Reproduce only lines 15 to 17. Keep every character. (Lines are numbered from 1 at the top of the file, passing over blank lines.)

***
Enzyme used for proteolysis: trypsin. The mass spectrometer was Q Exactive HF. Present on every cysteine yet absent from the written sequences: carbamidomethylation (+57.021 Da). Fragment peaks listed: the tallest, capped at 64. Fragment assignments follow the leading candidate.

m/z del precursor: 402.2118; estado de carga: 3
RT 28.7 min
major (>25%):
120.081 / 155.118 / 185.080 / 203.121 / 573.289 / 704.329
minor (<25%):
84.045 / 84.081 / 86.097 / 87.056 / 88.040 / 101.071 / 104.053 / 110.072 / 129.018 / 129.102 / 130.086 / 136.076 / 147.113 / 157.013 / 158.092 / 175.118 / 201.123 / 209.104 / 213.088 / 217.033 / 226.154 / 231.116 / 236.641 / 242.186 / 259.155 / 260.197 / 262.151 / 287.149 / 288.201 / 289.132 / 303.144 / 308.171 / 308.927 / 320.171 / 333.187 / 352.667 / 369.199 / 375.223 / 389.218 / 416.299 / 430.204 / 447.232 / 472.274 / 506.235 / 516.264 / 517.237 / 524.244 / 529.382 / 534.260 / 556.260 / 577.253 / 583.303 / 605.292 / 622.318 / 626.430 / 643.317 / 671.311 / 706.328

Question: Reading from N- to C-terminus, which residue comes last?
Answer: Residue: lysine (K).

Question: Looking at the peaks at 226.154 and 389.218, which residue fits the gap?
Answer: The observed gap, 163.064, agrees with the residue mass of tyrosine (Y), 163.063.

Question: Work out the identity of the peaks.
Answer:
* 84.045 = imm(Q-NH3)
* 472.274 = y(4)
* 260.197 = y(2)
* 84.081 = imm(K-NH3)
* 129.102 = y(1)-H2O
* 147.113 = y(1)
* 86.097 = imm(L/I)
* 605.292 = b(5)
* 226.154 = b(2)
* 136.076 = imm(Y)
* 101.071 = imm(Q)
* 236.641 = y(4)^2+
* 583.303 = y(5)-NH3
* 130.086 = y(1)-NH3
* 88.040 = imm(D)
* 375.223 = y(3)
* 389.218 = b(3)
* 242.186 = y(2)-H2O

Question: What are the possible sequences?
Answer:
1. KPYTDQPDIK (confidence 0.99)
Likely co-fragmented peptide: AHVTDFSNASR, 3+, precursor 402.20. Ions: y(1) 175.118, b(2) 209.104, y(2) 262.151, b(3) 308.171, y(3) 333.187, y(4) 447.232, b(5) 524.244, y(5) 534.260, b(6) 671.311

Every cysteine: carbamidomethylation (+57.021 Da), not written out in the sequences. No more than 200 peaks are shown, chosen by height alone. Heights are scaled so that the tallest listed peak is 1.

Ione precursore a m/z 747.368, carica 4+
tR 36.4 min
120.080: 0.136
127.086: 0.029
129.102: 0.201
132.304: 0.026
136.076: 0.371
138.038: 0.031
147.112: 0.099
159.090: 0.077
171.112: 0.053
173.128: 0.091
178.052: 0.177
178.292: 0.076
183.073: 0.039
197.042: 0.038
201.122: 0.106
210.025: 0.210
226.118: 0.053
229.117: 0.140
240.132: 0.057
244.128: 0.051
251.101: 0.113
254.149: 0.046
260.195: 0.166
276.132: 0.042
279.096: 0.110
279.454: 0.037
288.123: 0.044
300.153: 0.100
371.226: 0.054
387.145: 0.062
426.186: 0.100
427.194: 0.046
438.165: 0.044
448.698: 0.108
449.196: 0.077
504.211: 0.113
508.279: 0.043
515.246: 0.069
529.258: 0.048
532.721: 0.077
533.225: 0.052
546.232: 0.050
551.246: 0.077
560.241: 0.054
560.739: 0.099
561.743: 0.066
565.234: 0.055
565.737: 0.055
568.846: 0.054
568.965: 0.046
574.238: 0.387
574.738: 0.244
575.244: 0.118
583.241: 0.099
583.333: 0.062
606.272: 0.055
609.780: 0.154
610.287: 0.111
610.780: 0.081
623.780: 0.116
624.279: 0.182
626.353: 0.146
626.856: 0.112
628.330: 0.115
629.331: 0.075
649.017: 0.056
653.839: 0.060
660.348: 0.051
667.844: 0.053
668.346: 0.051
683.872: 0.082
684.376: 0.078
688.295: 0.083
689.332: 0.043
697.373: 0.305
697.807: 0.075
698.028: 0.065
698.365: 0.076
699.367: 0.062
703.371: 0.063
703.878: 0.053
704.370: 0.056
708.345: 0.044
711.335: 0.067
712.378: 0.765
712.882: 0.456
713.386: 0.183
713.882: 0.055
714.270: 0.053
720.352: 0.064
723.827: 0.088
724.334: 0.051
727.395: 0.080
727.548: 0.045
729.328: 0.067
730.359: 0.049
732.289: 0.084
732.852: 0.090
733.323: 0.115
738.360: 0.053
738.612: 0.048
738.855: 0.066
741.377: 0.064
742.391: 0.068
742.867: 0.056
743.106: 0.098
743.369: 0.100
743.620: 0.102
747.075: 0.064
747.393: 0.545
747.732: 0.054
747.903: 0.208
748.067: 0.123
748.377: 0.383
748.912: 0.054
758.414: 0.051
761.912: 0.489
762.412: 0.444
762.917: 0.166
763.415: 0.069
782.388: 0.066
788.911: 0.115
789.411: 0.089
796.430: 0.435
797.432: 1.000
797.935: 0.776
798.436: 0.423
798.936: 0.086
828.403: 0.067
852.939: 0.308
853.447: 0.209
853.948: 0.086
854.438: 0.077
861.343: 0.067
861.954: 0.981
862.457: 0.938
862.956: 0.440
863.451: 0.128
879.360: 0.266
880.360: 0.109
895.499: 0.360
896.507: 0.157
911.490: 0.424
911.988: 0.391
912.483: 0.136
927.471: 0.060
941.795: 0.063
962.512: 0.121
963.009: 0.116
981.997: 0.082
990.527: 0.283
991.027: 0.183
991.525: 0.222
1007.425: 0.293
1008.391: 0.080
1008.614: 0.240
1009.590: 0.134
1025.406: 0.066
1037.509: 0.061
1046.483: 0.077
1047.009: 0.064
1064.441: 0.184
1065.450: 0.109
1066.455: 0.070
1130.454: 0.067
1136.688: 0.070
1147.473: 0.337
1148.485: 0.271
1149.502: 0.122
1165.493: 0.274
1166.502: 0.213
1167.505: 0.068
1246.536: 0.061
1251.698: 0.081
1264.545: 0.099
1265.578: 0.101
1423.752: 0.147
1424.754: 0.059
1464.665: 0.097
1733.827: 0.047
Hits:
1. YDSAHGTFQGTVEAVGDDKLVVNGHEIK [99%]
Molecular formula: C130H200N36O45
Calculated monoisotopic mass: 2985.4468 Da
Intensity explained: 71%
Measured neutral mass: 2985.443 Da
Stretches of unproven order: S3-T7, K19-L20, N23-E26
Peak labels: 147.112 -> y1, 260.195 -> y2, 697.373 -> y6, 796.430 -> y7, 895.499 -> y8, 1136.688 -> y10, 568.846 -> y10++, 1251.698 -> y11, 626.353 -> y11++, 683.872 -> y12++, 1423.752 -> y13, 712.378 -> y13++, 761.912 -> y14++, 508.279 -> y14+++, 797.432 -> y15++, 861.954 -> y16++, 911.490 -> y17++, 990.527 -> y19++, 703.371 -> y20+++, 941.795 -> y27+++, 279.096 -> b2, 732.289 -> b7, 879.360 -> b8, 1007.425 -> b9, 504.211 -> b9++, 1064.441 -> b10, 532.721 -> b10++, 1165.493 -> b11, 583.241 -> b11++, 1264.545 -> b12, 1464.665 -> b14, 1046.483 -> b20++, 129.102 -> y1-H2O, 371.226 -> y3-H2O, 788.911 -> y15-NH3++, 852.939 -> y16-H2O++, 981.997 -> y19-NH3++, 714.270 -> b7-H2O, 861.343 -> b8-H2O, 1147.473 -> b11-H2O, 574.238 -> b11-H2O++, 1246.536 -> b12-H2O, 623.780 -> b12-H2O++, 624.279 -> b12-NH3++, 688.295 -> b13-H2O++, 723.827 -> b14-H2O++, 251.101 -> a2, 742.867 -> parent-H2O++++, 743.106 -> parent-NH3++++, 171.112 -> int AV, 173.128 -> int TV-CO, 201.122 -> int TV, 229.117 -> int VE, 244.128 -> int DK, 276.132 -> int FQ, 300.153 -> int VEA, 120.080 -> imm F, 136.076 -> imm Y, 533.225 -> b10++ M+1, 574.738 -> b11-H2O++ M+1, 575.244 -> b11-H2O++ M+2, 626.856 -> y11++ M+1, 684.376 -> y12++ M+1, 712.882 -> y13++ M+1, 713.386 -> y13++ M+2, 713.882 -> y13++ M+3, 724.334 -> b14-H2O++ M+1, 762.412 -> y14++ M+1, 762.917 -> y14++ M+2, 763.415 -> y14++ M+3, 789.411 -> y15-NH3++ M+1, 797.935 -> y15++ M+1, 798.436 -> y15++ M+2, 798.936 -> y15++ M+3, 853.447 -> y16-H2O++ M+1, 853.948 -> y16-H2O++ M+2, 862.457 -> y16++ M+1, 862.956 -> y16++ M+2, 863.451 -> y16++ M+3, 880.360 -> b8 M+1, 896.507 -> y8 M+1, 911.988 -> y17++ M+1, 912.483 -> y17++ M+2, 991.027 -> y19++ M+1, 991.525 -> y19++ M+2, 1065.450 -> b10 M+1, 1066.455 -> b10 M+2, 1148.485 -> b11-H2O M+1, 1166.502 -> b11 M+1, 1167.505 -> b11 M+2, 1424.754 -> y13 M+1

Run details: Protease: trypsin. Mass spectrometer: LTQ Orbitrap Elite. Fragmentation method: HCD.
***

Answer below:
* 472.274 = y(4)
* 260.197 = y(2)
* 84.081 = imm(K-NH3)